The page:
The pain in Spain

One of my politically astute American friends, journalist and photographer Don Monkerud, has asked how things are going for us in our little town of Carboneras (Andalucía, Spain). I'll share my reply.

Dibujo de Manel Fontdevila en Público
Thanks for asking, Don. Yes, things are going well for us personally, but it's hard not to share the anxiety of our neighbors. Spain has the highest unemployment in the European Union, and several of our friends have lost their jobs and others are naturally worried. The right-wing assault on public services is cutting deep into public health care (Americans don't even know what that is, but in most of Europe and especially in Spain standards have been high and people count on it), public education, research and other frivolities. The new "labor reform" makes it cheap and easy for employers to dismiss workers with very little compensation and for them to disregard contracts simply if their profits have declined over the past 9 months. Only the banks get backing. The attitude of the EU, the European Central Bank and the "Merkozy" team, backed by Spain's new president Rajoy, is: We've got to save the euro, who cares about the Europeans? Regional and municipal governments in Spain have fallen into such deep debt (income that used to come from the building boom, in the forms of licenses and taxes, having disappeared) that in some towns they haven't been able to keep the lights on. Our little town still has street lights, but there's no money for acquisition in the public library and there have been, and will be, other cuts.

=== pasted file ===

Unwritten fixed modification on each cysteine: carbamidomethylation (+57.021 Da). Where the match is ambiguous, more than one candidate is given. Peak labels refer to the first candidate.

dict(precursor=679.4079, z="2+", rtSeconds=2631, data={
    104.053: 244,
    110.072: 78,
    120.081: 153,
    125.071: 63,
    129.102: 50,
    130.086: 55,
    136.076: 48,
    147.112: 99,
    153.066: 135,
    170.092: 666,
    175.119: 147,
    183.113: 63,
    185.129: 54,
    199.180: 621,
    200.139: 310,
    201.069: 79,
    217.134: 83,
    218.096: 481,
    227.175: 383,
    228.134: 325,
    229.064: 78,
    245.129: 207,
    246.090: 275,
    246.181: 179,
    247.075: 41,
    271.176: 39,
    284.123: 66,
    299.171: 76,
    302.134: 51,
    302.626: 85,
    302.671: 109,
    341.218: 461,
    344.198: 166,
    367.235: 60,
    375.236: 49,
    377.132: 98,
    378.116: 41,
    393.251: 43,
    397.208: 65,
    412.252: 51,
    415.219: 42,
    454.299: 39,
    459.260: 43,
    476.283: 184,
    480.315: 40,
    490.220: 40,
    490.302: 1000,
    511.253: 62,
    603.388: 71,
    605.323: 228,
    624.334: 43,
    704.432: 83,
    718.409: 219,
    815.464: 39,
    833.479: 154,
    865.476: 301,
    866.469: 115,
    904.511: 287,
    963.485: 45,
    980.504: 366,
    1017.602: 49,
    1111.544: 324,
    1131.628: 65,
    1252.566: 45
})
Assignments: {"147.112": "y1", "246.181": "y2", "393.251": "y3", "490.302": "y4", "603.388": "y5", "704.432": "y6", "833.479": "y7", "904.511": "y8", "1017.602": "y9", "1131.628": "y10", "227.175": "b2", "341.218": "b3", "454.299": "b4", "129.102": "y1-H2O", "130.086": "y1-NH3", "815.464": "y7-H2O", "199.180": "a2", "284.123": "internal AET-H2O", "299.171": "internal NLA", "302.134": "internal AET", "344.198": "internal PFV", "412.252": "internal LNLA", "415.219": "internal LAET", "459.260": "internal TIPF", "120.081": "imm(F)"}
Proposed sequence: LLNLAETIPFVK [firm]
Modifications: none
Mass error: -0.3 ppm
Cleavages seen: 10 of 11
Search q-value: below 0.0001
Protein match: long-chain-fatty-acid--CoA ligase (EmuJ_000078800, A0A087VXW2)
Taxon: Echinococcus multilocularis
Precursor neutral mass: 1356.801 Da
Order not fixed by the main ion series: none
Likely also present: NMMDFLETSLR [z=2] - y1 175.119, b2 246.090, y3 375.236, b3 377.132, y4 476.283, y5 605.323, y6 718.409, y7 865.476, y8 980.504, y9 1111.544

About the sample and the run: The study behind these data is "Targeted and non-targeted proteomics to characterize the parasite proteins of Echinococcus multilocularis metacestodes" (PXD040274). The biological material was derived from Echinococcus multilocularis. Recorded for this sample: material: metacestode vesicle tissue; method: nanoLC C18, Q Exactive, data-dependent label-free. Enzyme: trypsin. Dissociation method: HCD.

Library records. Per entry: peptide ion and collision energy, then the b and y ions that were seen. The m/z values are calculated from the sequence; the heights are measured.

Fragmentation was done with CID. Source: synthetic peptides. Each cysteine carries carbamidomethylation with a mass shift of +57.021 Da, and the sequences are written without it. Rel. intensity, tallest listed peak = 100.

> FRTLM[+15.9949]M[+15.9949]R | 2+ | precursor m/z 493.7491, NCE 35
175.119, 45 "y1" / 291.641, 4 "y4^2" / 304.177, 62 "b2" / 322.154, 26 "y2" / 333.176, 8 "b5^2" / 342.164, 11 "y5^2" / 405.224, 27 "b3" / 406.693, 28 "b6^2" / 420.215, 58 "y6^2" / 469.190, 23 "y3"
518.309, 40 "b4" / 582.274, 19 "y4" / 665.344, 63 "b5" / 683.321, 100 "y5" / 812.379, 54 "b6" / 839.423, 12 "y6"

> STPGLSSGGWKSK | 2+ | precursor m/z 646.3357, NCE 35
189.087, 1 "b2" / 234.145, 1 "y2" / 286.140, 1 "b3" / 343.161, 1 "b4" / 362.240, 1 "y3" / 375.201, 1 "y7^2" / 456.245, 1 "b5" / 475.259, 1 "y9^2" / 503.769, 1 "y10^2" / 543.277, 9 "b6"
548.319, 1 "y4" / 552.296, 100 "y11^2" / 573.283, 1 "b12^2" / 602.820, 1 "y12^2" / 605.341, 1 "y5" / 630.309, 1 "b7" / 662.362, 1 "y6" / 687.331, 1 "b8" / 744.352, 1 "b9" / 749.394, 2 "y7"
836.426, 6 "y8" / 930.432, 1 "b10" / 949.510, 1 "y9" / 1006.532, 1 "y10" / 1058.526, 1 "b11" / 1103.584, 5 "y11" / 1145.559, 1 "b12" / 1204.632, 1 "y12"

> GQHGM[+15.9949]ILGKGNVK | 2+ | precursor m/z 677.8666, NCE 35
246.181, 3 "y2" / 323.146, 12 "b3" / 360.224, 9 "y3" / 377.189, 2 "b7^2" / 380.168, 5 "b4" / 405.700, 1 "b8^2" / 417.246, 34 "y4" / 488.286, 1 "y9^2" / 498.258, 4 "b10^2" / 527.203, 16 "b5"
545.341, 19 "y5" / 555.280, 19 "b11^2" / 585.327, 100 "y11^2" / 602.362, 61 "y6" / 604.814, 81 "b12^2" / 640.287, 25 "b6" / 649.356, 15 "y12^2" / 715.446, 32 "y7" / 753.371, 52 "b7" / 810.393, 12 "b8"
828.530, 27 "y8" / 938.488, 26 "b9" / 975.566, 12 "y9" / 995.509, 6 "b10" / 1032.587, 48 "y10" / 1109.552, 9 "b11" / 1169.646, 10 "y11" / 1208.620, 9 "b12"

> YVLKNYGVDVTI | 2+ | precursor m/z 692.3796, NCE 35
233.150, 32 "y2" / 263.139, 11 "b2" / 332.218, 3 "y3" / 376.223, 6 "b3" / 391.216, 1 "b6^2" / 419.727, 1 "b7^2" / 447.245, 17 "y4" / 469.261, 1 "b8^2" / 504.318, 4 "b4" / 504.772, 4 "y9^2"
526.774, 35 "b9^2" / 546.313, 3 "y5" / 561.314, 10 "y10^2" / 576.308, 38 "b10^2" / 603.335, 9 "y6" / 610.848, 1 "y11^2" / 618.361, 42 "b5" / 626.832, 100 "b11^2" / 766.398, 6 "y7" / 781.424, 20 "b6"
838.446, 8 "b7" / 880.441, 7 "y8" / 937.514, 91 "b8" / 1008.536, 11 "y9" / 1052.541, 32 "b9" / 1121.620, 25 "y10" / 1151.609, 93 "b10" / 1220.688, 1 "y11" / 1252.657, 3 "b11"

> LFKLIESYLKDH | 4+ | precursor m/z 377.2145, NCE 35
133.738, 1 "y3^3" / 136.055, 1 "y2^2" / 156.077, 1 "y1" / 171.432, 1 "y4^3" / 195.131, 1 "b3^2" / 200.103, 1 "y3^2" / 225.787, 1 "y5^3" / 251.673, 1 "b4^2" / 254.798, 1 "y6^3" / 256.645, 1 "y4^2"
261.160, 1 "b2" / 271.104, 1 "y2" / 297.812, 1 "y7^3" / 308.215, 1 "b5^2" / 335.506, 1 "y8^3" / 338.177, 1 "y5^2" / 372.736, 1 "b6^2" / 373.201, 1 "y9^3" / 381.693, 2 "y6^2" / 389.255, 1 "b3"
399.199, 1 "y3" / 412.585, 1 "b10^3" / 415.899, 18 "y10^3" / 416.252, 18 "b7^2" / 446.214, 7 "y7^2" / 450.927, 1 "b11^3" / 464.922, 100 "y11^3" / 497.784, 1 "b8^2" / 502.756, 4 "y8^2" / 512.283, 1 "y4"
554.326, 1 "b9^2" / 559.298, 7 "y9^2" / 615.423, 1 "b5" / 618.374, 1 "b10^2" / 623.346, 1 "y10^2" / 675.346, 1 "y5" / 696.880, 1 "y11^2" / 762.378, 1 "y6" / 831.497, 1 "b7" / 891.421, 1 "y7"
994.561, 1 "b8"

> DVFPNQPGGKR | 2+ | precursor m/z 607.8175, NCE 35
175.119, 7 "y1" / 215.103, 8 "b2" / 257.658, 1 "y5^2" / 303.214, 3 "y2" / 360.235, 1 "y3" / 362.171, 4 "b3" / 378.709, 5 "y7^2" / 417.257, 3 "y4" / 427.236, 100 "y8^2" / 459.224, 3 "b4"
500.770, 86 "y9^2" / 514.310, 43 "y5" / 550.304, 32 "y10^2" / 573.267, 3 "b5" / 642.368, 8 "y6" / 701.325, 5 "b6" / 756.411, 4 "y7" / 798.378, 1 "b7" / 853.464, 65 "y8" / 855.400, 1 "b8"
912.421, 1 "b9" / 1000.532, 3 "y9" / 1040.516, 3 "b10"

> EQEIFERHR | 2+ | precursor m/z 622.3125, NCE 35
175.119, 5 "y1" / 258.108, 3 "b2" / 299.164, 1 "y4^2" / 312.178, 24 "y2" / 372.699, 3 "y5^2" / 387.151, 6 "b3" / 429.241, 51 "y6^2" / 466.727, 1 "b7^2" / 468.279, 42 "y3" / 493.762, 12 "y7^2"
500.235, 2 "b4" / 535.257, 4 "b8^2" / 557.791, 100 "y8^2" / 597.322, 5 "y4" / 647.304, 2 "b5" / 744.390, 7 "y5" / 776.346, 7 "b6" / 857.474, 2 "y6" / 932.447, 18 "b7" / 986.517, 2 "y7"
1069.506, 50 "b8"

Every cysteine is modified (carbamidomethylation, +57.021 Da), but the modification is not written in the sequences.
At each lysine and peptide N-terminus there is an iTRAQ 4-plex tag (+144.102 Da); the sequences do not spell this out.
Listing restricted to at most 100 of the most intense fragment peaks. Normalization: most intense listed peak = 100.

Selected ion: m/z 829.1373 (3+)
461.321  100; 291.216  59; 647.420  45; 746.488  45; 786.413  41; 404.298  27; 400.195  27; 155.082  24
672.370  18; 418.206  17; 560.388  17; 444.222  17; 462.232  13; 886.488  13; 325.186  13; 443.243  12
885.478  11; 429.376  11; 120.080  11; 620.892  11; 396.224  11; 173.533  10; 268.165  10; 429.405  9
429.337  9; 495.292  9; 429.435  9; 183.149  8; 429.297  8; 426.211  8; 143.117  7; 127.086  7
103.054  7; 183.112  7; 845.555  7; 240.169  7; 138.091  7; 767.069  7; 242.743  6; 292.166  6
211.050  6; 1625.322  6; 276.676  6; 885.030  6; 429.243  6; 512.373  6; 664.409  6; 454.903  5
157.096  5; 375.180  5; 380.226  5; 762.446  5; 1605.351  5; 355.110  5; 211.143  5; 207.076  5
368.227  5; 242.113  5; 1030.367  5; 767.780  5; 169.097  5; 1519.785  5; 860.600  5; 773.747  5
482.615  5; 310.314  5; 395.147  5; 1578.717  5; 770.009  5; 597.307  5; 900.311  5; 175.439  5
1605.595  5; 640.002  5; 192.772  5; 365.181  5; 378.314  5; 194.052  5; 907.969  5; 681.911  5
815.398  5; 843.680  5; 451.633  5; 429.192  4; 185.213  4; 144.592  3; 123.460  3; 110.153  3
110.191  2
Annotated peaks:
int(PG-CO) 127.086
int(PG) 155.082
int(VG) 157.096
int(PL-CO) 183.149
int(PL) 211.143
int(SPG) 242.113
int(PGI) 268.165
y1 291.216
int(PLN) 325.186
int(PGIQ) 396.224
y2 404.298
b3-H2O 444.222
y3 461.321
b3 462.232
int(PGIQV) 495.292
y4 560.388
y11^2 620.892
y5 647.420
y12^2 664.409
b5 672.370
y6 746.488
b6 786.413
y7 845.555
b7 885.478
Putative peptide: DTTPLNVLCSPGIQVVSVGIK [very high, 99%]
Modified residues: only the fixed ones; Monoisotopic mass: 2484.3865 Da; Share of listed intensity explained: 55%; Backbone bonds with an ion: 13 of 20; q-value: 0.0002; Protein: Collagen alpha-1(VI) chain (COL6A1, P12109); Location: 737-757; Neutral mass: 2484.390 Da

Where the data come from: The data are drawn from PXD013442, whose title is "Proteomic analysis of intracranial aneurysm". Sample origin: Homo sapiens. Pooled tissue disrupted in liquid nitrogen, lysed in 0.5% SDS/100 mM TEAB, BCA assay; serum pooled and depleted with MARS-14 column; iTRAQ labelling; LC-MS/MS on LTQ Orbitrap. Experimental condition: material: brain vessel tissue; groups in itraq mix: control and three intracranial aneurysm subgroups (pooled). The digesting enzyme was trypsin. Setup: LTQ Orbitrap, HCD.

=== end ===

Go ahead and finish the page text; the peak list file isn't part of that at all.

I've just been reading Tony Judt, Ill Fares the Land (click link for NYRB article where he summarizes the argument). He explains what has been happening very clearly, though things have got even worse since his death (6 August 2010)— the lands are faring far more poorly. Spain however, as Manuel Fraga (Franco's minister of tourism) liked to say, is "different": out of phase with the general historical pattern. The "neo-conservative" or, as we would say in Europe, "neo-liberal" offensive against the welfare state in the UK, US and other advanced economies coincided with the late beginnings of public services here, under the Socialist Party governments led by Felipe González (1979-1996).

The dismanteling of the state apparatus that protected citizens began furiously, however, when the so-called "Popular Party" under Aznar came to power (1996-2004). And now, after an ambiguous and largely ineffective social democratic return (Zapatero, 2004-2012), with the return of the PP in the context of the huge European economic débâcle, the offensive had been renewed with greater vigor, meeting furious but so far unconcerted opposition. We've got to get our act together! (See Rx above.)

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